Just need to vent, brethren. I'd like to send a virtual turd to the good folks down at Monster Cable. Their component and audio cables are so tight-fitting that pushing them all the way onto my connections is almost enough to break the connection mounts on my DVD player. I see the whole set of three connections pushing into the DVD player housing as I try to wrestle these things on. Luckily my tv connections are sturdier, but it isn't any easier getting them on. And then getting them off is just as hard, which isn't helped by the fact that the plastic housing that you grip is a lot fatter than it needs to be, which makes it hard to grab one of them securely when all three are plugged in right next to eachother. Yarrrrgh! I want quality signal, but damn! You don't have to make your cables look like spaceships to get me to buy them! And ease up on the dang tightness. If I don't just return these things outright, I'm going to have to come at them with some needle nose pliers just to loosen them up. YArrrgh!


Hey, in the seeing-through-the-marketing-hype department, do people think Monster's prices are worth the quality? Would a mid-priced, non-Monster cable be good enough for someone who isn't a hardcore videophile and just wants DVD and HD to look "nice"?
Ha ha. I went throught this same BS also. I'm returning these $80 POS Monster Cables. They are so tight...unbelievable. I bought a set of Acoustic Research which were only $30 and longer in feet (6 feet vs 4 feet)....nice and snug easy to connect.
 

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Discussion Starter #10
Well hey thanks everybody. Back go the Monsters. Those Acoustic Research ones look like they have thinner handles too, easier to handle. R Harkness's cable ratings were very helpful. My favorite images ended up being from the cheapest cable. Go figure. But really the differences were almost imperceptible. So this kid is going cheapo.
 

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We have a demo set up in our showroom that has a DVD player hooked up to two 20" LCD TVs. One is hooked up with composite and one with component. Frequently customers say they prefer the composite picture because the colors seem darker. They ignore the obvious dot crawl and other imperfections. We are constantly having to inform customers that they're only selecting that picture because they're used to seeing that quality. They're not used to seeing more realistic skin tones and such like you see with the component cable.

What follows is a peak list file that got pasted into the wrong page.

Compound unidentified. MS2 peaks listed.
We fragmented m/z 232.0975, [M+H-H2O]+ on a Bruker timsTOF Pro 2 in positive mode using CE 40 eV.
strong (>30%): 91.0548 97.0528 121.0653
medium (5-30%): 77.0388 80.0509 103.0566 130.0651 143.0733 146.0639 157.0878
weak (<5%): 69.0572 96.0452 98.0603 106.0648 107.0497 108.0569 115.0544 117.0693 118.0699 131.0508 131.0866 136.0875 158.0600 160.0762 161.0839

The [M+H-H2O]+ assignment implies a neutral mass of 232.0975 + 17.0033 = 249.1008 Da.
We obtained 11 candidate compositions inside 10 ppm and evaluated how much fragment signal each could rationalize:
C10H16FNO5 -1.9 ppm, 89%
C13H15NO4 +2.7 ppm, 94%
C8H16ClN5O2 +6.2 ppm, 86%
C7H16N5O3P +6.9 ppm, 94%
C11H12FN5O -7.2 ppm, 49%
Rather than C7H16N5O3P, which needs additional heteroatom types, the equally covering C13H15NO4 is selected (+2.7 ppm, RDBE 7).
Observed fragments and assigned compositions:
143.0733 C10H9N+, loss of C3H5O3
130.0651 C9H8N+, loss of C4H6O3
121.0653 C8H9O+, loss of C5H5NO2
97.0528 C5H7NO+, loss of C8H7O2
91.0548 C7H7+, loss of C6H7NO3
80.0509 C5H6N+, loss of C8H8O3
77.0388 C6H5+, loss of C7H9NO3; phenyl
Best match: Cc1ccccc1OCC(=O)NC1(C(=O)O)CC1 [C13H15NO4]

I only mention that because you said you liked the image from the cheapest cable....I know it's not the same comparison but it reminded me of that.
 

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Agreed on the Monsters overly tight fit. Acoustic Research cables are good enough.


Now where you really do need Monsters is for DVI cabling. Don't skimp here, get the monsters. You'll be glad you did. You know all those extra oxygen atoms in cheap copper cables affect the digital signal, ending up with jaggies, dot crawl, sparklies, macroblocking.


So, avoid all these significant problems and get Monster DVI.


And, BTW, heard any good Bose systems lately? Hey, get 7 channel sound from 2 speakers the size of a can o' beans. Virtual reality at its best.
 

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Let's give credit where credit is due. Monster Cable is largely responsible for creating the cable industry as we know it. Without Monster's marketing would the general consumer even know that there might be a performance gain with a slightly better cable? Wether you buy them or not, you can thank Monster for the huge selection of cables available today. BTW, Monster makes cheap cables too. They fit nice and loose for those 2 cent RCA connectors on less expensive DVD players and TV's.
 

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Better display technology, new input modes like component, more demanding consumers, drove the market for better cables. We would have good choices in cables today if Monster had never existed.
 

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Monster cables are designed to be turned clockwise while applying, and turned the same direction when removing.


Makes it easier.
 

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Quote:
Originally Posted by mark_1080p